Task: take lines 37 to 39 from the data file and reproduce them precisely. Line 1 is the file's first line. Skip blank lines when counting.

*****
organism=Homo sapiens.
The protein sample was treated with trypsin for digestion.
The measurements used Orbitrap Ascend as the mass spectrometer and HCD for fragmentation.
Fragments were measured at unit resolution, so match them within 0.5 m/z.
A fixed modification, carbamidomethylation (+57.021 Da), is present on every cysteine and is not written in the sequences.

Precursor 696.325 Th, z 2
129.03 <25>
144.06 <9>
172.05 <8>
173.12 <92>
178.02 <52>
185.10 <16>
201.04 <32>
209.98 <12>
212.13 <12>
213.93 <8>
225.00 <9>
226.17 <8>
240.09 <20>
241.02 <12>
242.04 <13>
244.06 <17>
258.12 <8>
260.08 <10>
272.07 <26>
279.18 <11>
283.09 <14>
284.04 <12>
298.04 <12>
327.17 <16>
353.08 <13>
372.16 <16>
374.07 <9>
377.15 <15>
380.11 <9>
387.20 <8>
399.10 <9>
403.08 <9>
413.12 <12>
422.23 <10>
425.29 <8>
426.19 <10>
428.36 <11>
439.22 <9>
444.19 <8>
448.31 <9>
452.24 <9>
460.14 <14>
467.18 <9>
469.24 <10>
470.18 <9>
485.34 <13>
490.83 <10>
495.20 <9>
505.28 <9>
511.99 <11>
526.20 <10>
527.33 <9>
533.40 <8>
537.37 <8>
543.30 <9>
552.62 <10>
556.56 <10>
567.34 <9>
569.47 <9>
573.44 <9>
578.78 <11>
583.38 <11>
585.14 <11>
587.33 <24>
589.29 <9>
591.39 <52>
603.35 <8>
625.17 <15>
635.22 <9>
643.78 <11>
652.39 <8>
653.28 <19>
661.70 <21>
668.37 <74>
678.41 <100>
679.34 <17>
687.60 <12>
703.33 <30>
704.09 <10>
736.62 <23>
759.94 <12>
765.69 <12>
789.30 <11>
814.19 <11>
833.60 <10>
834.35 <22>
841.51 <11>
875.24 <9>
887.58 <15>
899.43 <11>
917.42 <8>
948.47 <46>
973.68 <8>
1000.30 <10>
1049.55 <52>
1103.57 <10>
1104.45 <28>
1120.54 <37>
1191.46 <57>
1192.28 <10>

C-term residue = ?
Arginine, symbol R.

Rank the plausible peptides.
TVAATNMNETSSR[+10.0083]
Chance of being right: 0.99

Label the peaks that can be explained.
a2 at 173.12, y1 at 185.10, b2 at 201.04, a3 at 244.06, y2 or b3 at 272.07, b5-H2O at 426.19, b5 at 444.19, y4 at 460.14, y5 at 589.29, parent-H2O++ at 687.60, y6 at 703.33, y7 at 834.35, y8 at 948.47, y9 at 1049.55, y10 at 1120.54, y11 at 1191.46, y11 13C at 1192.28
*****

399.10 <9>
403.08 <9>
413.12 <12>